Writer/Director Jennifer Reeder’s teen noir is an ode to all-things-cult-film that came before. Set in a suburban Chicago high school, it’s Riverdale meets Carrie (and no, not the Carrie-themed episode of Riverdale). Part coming-of-age and part thriller, Knives and Skin is uniquely its own genre with a strong female presence in front of and behind the camera. (3.5/5)
Review by Vice President and Managing Editor Brigid K. Presecky
When a teenage girl goes missing from her small town in suburban Chicago, the Twin Peaks-esque mystery of her disappearance looms over her Big River High School classmates. Reeder sets the tone from the opening scene, cutting back and forth from teenage Carolyn (Raven Whitley) being verbally and physically attacked by her jock boyfriend (Ty Olwin) to Carolyn’s mother Lisa (Marika Engelhardt) holding a sharp knife and sneaking around her daughter’s room. It’s bizarre and intriguing as the surreal story unfolds and introduces the entirety of the cast, primarily made up of young women and/or multi-racial actors. In doing so, Reeder bends the high school drama toward the future: same-sex couples, mixed-race families, etc.
It’s largely progressive while at the same time being a composite of cult favorites: the aforementioned David Lynch series Twin Peaks as well as Heathers and Donnie Darko. Viewers follow along as families, friends, teachers and a local sheriff piece together Carolyn’s fate – in a completely opposite of Law and Order: SVU kind of way. There’s well, knives and skin, and a jewelry box full of teeth and blood and sex and violence. It’s out there – and that may be exactly what moviegoers are looking for.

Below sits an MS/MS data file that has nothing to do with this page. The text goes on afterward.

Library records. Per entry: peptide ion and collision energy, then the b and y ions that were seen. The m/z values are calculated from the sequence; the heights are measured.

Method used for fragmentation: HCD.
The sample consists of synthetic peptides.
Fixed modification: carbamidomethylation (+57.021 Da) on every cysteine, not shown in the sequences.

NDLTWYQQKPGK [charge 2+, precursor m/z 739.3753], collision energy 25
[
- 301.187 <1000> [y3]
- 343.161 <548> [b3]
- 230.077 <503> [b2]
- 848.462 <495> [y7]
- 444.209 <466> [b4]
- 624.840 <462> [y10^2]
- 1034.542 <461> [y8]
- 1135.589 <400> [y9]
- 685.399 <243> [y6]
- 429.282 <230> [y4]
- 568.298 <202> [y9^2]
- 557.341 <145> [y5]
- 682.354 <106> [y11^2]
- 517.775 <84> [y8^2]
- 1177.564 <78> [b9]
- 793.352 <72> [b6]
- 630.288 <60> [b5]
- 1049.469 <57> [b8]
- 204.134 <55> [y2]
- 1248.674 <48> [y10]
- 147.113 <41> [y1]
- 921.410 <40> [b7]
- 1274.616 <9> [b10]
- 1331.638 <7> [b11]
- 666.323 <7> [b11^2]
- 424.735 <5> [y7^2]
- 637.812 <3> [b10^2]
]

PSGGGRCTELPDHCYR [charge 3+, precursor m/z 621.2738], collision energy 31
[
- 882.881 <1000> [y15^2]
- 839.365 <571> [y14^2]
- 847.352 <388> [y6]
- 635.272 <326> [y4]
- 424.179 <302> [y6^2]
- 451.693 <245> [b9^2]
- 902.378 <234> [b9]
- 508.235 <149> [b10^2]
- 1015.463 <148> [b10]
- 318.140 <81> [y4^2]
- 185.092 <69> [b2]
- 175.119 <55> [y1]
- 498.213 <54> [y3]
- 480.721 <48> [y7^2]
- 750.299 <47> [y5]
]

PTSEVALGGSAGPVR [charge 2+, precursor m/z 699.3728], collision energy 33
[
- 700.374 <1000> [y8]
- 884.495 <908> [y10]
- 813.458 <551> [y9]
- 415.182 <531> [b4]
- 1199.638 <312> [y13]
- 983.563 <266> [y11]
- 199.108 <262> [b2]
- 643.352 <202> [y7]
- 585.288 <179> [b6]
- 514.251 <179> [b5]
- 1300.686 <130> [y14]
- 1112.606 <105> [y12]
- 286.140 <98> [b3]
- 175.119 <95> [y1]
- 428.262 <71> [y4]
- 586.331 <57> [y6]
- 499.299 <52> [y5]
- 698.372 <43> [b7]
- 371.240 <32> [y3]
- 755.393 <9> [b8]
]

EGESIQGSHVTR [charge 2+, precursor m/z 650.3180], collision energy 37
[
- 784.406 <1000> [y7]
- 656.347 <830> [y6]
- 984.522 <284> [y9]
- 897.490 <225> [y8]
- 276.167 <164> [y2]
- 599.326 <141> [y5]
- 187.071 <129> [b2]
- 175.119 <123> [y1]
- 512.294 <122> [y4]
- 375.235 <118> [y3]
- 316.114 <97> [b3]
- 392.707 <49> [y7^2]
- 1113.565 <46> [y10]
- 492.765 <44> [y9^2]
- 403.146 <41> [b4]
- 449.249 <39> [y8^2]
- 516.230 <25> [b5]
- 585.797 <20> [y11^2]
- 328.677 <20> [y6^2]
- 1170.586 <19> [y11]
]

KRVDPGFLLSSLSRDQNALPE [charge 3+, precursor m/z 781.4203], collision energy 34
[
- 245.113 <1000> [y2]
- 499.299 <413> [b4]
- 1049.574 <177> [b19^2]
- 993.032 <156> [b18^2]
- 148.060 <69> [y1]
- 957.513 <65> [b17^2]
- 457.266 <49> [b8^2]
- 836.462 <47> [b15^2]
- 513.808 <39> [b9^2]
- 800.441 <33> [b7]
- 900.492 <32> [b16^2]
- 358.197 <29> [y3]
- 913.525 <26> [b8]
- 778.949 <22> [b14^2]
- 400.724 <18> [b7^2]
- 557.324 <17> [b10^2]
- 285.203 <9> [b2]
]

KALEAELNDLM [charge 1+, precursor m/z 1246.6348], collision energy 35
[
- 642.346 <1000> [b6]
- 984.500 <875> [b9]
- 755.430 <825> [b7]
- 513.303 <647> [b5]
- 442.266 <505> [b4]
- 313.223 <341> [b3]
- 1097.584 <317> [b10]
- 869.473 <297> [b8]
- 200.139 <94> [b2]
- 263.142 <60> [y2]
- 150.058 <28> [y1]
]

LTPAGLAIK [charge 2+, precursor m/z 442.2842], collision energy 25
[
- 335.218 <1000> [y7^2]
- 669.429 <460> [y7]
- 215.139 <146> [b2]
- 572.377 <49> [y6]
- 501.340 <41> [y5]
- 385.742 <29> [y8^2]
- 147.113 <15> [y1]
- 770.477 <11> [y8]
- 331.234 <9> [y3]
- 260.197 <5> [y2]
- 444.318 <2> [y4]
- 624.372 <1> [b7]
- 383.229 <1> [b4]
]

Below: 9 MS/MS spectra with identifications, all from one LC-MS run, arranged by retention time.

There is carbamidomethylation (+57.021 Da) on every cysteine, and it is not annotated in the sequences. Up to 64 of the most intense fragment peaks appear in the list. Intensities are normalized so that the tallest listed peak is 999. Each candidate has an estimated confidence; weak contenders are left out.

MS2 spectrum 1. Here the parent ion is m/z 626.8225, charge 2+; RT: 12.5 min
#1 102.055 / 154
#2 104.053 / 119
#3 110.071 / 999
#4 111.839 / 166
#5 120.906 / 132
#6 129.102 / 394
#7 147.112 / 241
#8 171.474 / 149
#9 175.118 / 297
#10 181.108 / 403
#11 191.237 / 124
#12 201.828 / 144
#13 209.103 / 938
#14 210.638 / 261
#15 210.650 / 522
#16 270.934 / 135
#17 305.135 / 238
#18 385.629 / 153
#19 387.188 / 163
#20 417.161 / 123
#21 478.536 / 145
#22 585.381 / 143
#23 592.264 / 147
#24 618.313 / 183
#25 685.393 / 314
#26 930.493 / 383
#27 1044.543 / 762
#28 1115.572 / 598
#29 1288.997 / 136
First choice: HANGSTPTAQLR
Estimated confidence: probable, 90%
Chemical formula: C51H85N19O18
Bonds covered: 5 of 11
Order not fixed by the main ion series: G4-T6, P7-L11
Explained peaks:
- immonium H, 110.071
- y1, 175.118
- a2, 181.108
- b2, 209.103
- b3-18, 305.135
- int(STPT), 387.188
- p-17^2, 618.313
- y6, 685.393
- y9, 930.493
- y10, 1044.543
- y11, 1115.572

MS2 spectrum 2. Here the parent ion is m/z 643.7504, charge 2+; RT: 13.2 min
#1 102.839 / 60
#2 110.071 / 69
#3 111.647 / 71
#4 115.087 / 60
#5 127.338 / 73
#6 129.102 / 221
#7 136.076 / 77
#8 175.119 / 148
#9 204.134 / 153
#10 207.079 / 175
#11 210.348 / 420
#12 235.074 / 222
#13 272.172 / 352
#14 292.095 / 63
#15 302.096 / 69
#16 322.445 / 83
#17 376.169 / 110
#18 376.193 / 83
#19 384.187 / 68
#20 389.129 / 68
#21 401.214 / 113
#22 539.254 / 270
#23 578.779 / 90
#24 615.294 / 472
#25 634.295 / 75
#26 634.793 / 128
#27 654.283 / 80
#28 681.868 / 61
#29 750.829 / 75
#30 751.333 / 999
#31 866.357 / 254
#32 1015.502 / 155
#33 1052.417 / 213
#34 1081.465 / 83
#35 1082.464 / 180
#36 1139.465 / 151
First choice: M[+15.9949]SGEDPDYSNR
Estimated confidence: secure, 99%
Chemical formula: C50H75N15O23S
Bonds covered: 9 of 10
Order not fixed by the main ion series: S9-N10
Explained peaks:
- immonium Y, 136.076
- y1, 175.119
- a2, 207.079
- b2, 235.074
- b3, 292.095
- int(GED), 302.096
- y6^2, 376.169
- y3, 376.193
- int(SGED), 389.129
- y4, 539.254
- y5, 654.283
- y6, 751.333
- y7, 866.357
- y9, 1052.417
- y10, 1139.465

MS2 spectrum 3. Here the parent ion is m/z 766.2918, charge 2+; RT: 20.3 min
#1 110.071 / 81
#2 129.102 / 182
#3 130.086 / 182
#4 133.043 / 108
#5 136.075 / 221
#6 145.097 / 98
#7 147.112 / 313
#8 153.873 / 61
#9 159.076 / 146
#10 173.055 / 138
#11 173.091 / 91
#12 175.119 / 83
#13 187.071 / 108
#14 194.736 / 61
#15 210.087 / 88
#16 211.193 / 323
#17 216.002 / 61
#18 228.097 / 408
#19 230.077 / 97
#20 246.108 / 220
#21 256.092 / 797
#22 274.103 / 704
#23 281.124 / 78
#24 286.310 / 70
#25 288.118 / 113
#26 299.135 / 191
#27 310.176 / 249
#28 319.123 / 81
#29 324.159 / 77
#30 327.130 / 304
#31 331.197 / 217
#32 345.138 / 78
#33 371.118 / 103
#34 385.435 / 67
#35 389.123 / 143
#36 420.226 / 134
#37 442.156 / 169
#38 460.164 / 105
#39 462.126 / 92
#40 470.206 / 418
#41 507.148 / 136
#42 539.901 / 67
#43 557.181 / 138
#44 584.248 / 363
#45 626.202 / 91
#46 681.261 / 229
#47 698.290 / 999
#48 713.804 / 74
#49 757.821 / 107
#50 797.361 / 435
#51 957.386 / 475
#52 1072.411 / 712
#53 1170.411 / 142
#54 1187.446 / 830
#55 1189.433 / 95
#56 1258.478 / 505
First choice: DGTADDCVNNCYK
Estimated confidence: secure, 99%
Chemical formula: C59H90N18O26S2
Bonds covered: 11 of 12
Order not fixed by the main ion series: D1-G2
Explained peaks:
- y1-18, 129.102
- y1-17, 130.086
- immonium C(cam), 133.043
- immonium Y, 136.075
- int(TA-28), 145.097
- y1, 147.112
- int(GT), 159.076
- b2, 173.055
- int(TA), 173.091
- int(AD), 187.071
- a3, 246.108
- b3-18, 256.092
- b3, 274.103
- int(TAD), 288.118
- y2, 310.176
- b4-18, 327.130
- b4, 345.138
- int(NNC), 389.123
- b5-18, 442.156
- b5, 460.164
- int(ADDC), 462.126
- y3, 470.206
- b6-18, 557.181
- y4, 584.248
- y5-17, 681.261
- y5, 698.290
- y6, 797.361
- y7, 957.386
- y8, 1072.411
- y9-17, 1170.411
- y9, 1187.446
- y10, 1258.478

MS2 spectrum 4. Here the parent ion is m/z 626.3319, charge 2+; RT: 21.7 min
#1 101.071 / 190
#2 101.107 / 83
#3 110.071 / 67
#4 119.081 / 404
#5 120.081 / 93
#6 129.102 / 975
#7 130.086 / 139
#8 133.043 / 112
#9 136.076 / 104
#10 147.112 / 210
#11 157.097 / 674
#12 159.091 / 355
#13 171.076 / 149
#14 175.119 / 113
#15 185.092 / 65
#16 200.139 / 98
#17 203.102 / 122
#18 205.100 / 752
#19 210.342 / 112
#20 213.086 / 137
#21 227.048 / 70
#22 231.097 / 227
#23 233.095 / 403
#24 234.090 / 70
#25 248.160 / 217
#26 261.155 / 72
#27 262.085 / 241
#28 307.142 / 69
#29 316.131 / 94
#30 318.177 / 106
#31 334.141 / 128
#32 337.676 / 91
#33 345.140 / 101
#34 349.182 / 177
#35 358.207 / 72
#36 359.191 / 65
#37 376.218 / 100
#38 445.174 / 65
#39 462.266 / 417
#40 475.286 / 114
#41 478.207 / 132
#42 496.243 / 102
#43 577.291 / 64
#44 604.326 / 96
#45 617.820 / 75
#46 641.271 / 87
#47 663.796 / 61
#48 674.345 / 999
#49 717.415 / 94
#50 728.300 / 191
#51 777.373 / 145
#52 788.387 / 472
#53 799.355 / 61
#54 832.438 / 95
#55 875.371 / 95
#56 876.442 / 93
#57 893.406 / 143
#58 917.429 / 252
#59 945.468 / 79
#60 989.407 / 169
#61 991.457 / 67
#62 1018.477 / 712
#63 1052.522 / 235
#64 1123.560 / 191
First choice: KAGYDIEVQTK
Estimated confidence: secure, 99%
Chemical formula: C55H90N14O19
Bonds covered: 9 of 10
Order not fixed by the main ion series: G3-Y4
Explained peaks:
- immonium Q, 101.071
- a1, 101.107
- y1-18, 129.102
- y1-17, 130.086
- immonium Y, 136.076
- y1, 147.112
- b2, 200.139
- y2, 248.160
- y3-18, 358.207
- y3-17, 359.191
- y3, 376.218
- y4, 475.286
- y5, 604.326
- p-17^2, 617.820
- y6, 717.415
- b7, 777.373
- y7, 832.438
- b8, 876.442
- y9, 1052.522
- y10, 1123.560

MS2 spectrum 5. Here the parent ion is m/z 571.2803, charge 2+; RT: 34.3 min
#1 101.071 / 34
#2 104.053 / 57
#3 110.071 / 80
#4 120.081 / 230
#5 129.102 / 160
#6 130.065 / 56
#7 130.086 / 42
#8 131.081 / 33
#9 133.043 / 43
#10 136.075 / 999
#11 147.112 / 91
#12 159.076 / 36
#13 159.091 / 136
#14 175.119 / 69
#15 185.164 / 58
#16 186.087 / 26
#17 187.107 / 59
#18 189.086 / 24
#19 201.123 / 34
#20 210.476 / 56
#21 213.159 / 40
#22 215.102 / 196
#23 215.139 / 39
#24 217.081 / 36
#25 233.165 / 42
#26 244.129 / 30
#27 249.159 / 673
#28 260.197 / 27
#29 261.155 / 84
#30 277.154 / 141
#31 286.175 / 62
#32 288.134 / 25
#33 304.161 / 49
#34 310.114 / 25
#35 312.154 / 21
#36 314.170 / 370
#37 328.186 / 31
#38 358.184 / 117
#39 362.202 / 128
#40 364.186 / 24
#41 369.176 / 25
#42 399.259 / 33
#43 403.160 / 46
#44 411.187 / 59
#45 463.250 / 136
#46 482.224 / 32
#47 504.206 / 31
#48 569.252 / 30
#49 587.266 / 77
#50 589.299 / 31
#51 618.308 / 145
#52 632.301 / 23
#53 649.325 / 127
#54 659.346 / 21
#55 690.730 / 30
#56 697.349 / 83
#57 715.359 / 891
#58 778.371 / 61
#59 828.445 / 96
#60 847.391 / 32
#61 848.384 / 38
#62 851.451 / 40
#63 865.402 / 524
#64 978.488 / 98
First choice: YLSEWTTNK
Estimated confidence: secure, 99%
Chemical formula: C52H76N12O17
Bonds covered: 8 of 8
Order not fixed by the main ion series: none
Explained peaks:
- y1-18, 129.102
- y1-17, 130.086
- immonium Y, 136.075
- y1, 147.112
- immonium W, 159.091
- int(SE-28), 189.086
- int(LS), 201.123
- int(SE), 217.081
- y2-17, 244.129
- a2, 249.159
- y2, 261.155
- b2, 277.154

Themes of young adults grappling with their love lives and school stresses may not seem new or revolutionary, but due to this story’s eccentricities, it’s surprisingly refreshing. The costuming, music and dialogue add to what Reeder is going for, each element contributing to the unsettling mood. As part of Newcity’s Chicago Film Project, Knives and Skin is another example of all the Chicagoland area has to offer in terms of moviemaking, providing a landscape of John Hughes nostalgia and John Carpenter creepiness – something cinematographer Christopher Rejano understands, as he captures the noir-like aspects of quarrytown Lemont, Illinois.
With the sheer amount of characters and storylines, this feature film feels more like a television pilot and its second, third and fourth episodes, perhaps a compliment seeing as how there is more potential here for the characters to live on … no pun intended.
© Brigid K. Presecky (12/5/19) FF2 Media
Photos: Knives and Skin
Photo credits: Newcity’s Chicago Film Project
Q: Does Knives and Skin pass the Bechdel-Wallace test?
One of the best aspects of the film is its relationships between female characters.